A guide to the Te'o truthers

Was Te'o an evil genius? A victim? Gay? Here's a roundup of the theories behind the Notre Dame linebacker's scandal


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Katie McDonough
January 18, 2013 4:12AM (UTC)

You don't have to follow sports (I sure don't!) to be intrigued by the saga of Manti Te'o and his dearly departed fake girlfriend, Lennay Kekua. It's just too juicy to ignore.

It's got love! Death! Religion! Fame! Internet intrigue!

I mean, really!

So was Te'o the victim of a hoax? Or an evil genius who concocted a tragedy to win fans and fame as he contended for the Heisman trophy? Or a closeted gay Mormon who acted out of desperation?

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The story is still unfolding, so today it's anyone's guess.

A roundup of the theories circulating on the biggest sports/Internet/dating/maybe gay/death hoax story ever to happen this week.

He wanted the Heisman

Though he didn't win it, Te'o was among the top candidates for the trophy, which goes to the best college football player in the United States. So the theory, popular on Twitter, goes like this: Hoping to dupe the Heisman committee with a story of bravery in the face of tragedy, Te'o orchestrated an elaborate lie about the death of his "girlfriend" and grandmother. That sicko!

Holes in the theory: As one commenter wrote on CNN:

"To make it up, he'd have to have been scheming enough to make it just elaborate enough and just the right story to get people to pay attention. He'd also have to have known that he would have played really well the exact game that she "died."

Probability: 1 out of 4 catfish

His success-mad father made him do it

Te'o's father, Brian, claimed to have spoken to his son's girlfriend on the phone, leading some to believe that he was not just in on the hoax, but perhaps orchestrated it to boost his son's profile. According to a report in the South Bend Tribune, Brian Te'o alluded to maybe sort of  "meeting" Lennay Kekua himself:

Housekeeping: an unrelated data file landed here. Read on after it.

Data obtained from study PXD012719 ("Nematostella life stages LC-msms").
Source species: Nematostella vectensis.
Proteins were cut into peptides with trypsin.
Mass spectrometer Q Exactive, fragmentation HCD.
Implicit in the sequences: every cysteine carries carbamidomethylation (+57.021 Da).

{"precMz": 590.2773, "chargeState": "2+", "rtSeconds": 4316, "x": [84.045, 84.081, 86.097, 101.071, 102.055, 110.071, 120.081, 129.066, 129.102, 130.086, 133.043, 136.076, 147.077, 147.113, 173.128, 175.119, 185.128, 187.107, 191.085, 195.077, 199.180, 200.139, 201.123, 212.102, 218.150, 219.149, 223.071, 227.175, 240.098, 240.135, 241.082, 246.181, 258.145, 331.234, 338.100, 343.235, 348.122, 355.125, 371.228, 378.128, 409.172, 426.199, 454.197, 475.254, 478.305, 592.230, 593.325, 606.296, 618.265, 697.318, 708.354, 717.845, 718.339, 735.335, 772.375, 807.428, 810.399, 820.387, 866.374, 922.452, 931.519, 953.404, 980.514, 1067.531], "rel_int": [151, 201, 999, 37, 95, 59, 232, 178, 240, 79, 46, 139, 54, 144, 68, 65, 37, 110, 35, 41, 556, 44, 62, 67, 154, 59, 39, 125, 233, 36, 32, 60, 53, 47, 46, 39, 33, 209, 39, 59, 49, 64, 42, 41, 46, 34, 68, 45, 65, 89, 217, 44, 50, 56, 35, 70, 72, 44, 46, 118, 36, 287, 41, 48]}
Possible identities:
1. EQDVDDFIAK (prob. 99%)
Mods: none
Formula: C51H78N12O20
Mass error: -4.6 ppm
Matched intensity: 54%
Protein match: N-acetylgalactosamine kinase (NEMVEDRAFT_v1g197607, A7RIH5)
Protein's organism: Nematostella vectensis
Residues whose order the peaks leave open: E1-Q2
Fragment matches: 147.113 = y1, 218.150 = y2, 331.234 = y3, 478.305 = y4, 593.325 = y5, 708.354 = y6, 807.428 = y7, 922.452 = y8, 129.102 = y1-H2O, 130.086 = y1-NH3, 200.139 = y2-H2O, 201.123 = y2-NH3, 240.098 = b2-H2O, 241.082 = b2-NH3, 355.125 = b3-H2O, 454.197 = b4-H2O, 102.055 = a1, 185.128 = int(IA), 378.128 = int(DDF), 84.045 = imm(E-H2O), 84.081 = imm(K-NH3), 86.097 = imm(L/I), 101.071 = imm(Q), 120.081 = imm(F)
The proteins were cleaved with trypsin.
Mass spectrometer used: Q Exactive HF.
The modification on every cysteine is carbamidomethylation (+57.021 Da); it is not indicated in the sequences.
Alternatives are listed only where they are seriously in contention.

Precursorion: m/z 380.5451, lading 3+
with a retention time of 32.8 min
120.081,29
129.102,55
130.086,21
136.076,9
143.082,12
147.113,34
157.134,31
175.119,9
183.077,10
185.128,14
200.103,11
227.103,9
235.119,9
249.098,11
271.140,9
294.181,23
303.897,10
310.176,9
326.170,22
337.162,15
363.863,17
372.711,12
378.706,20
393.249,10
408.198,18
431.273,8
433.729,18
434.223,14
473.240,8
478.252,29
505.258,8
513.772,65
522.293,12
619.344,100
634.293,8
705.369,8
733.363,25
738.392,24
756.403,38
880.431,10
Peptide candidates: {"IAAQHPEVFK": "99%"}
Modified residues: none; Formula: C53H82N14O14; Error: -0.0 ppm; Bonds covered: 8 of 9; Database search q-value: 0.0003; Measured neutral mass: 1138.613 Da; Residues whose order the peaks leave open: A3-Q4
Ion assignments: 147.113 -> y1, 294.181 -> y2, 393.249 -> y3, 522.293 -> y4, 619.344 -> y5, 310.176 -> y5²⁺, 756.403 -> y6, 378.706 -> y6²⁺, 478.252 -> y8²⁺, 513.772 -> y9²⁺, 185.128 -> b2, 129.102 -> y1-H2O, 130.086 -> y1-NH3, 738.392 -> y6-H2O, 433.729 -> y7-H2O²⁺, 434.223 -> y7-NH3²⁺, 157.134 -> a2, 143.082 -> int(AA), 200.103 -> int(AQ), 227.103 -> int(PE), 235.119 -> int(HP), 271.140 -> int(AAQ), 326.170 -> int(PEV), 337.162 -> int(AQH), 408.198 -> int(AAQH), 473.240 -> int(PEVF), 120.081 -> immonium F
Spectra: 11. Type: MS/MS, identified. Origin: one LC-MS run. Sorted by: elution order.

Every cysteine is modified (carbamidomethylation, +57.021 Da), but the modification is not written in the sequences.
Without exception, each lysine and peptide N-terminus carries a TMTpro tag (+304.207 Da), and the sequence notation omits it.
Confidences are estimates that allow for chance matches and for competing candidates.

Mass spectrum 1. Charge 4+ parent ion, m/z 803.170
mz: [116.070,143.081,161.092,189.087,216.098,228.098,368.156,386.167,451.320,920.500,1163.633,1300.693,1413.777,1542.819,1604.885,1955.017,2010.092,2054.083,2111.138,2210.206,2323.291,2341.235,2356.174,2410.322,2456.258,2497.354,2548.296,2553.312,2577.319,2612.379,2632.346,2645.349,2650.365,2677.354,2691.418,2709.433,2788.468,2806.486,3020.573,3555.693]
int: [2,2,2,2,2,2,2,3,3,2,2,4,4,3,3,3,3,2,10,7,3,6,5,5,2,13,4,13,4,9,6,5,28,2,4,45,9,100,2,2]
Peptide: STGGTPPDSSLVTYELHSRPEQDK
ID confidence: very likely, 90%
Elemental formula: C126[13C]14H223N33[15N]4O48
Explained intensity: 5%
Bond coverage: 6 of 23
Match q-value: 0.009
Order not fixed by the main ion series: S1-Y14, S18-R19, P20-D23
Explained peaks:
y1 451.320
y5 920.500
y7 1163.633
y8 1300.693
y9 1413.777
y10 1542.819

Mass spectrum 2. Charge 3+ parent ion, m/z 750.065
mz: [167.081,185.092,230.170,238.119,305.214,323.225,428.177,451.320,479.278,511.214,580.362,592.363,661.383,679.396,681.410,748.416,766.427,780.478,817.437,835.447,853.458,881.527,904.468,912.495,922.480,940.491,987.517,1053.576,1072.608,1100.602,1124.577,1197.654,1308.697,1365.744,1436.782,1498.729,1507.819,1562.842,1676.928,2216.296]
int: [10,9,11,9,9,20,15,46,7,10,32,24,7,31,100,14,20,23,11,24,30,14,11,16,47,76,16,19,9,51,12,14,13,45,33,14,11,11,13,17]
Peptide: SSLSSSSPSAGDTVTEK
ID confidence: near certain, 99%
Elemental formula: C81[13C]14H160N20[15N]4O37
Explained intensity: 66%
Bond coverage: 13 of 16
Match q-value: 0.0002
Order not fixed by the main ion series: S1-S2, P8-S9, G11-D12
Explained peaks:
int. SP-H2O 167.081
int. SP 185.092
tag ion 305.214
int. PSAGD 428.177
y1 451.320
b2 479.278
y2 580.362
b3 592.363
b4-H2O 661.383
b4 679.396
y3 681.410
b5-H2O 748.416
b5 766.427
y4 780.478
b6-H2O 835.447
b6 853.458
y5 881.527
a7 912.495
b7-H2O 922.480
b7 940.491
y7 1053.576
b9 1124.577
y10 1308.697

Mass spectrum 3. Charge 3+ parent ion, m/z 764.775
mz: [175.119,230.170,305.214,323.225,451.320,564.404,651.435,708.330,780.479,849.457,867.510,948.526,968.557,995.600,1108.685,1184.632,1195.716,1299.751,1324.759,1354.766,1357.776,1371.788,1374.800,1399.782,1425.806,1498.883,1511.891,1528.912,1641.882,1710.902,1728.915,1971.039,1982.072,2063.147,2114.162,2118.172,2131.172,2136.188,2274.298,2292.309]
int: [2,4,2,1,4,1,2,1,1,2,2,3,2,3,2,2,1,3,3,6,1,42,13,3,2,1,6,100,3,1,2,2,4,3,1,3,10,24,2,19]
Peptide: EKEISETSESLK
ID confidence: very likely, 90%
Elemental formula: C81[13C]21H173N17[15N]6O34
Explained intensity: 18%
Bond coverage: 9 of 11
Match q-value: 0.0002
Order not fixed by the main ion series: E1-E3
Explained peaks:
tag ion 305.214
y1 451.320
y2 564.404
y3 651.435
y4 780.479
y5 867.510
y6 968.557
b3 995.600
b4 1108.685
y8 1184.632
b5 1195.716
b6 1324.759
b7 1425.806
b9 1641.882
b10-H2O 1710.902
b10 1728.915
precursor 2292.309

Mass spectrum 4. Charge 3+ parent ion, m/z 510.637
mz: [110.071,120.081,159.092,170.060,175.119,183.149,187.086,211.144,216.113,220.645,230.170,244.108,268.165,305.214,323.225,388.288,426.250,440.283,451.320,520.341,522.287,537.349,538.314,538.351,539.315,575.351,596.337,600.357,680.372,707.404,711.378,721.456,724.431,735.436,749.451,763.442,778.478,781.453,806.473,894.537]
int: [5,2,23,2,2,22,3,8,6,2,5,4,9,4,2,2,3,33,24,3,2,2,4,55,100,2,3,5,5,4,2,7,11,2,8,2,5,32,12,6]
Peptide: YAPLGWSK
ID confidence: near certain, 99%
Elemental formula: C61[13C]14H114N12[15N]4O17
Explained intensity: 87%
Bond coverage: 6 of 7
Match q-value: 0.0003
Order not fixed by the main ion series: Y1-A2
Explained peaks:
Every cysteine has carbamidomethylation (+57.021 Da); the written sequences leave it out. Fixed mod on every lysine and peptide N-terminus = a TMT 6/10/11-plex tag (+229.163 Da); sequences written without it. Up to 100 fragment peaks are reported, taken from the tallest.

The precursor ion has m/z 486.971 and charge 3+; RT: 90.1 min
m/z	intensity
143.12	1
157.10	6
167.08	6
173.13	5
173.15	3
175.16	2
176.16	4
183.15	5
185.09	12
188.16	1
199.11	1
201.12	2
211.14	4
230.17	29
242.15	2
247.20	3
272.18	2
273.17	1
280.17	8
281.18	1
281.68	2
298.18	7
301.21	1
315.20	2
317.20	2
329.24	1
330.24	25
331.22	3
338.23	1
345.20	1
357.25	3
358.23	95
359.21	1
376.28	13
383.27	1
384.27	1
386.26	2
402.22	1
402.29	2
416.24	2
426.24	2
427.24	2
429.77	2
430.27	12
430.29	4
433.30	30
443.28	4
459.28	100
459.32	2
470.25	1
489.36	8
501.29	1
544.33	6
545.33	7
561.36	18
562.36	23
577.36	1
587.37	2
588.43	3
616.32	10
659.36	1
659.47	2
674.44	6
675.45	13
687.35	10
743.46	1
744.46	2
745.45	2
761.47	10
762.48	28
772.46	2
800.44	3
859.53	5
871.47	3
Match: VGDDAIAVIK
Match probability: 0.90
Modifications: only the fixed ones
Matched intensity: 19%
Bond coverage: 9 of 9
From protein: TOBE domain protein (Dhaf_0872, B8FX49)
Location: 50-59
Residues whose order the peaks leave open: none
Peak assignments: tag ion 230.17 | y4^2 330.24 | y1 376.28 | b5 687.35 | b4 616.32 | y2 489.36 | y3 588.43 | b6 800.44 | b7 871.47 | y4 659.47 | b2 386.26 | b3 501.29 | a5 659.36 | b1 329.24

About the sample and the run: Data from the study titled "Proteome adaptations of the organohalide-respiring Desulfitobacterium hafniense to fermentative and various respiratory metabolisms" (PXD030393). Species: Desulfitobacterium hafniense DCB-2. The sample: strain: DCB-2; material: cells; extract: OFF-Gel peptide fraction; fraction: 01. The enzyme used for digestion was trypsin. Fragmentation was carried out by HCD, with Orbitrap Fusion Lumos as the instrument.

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"They started out as just friends. Every once in a while, she would travel to Hawaii, and that happened to be the time Manti was home, so he would meet with her there. But within the last year, they became a couple."

Was he being a loving father, corroborating his son's lie to save him from embarrassment or a dastardly mastermind?

Holes in the theory: Not many. It's possible that Brian is a power-mad stage dad who concocted the story to boost his son's brand -- and help market him for the NFL draft. Parents have done far crazier stuff.

Probability: 2 out of 4 catfish

He's gay

Cyd Zeigler Jr. of OutSports.com writes he has been bombarded "on email, text, Twitter and phone calls about [Teo's] sexual orientation” since the story broke.

Zeigler writes that creating a fake girlfriend is a good a way as any to cover up one’s homosexuality:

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I can certainly understand why people think this might be pointing to his sexual orientation. There has never been a publicly out NFL player. There has never been a publicly out Div. 1 football player. But we know they’re out there. And if they were out there and wanted to hide their sexual orientation — or a relationship with another man — a fictitious girlfriend is a good way to do it. The fantastic story about car accidents and death by leukemia would just be showing off that stereotypical gay flair for the dramatic.